Brittany, a breath of fresh air
Breton specialties: varied and... very buttery!
Brittany is a land of multiple facets, known as much for its panoramic landscapes as for its culinary specialties, which range from deli meats to products of the sea.
Between land and sea
Observe fishermen as they unload their catch of coquilles Saint-Jacques on the Port d’Erquy, then head to one of the local restaurants to taste them. Try also the mackerel rillette, or splurge on a tray of seafood. You'll find France's most esteemed flat oysters on the Port of Cancale, which led the city to earn the label "Site remarquable du goût," a site with remarkable taste.
Bretons also prepare a wide variety of cured meats: pork rillette, smoked ham, Henaff pâté, even Guémené andouille, a type of sausage made from chitterlings. Every August, in fact, the village of Guémené-sur-Scorff, in the heart of the Pays du Roi Morvan, hosts an andouille celebration.
In Gourin, in the Morbihan department, applaud the dexterity of crepe-makers during the competition for the biggest crepe. Other Breton delicacies: the plum-based Breton far (a flan-like dessert), the Pont-Aven galette (a flat cake), and the kouign-amann, a round, buttery crusty cake from Douarnenez.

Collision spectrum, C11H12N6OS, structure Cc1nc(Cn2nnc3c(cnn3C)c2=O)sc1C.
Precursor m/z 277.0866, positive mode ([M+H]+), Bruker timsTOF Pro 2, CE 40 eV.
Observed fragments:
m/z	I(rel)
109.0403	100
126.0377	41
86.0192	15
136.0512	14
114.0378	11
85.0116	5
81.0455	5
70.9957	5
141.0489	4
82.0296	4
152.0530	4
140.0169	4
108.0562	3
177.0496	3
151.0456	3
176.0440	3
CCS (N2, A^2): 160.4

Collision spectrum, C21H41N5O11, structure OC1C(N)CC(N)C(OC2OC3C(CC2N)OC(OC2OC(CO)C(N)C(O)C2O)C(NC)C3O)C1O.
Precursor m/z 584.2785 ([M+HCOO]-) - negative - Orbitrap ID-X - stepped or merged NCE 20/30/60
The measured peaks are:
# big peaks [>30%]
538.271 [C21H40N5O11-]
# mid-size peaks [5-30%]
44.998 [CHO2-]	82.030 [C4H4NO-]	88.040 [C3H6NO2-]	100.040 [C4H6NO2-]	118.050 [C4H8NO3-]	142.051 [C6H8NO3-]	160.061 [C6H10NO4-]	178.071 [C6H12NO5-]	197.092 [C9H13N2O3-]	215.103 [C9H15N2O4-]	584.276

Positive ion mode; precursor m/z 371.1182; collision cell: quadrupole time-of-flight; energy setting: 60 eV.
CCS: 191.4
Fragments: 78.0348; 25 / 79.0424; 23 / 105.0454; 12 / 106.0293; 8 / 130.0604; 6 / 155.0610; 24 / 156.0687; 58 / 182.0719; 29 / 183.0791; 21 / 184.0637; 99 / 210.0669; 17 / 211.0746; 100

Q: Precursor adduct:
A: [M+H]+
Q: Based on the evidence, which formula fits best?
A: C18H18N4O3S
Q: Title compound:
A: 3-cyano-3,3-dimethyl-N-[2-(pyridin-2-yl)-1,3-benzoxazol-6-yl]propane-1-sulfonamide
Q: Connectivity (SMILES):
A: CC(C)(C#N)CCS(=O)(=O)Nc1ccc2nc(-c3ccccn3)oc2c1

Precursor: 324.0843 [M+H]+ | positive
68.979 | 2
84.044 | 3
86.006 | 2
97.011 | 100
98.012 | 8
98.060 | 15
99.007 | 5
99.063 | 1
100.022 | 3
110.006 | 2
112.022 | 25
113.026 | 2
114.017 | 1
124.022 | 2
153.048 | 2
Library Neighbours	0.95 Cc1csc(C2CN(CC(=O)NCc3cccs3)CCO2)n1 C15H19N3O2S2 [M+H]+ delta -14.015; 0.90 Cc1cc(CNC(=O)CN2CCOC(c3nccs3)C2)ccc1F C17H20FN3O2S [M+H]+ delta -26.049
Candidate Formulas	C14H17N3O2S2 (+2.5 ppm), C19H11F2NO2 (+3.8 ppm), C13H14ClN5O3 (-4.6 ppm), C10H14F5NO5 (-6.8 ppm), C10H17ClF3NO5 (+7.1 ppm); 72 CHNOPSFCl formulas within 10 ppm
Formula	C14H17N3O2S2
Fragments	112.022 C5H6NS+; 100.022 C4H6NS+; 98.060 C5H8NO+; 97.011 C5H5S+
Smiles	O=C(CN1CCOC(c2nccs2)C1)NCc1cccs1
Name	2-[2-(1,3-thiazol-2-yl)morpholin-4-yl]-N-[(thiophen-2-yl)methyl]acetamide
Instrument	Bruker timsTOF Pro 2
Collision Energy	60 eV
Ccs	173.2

Let's drink to Brittany's specialties
Breton and Norman ciders are the only ones to boast the Indication géographique protégée (IGP) classification. Taste the Royal Guillevic, the sole cider with a red label, and also Breton beers and chouchen, a liqueur made by fermenting honey in water or wine.
Where to find Breton specialties
- La Trinitaine: these cookie makers have set up shop in some forty locations along the Atlantic coast.
- Conserverie La Belle-Iloise: follow the fish and fish-based soup canning process at this small family factory.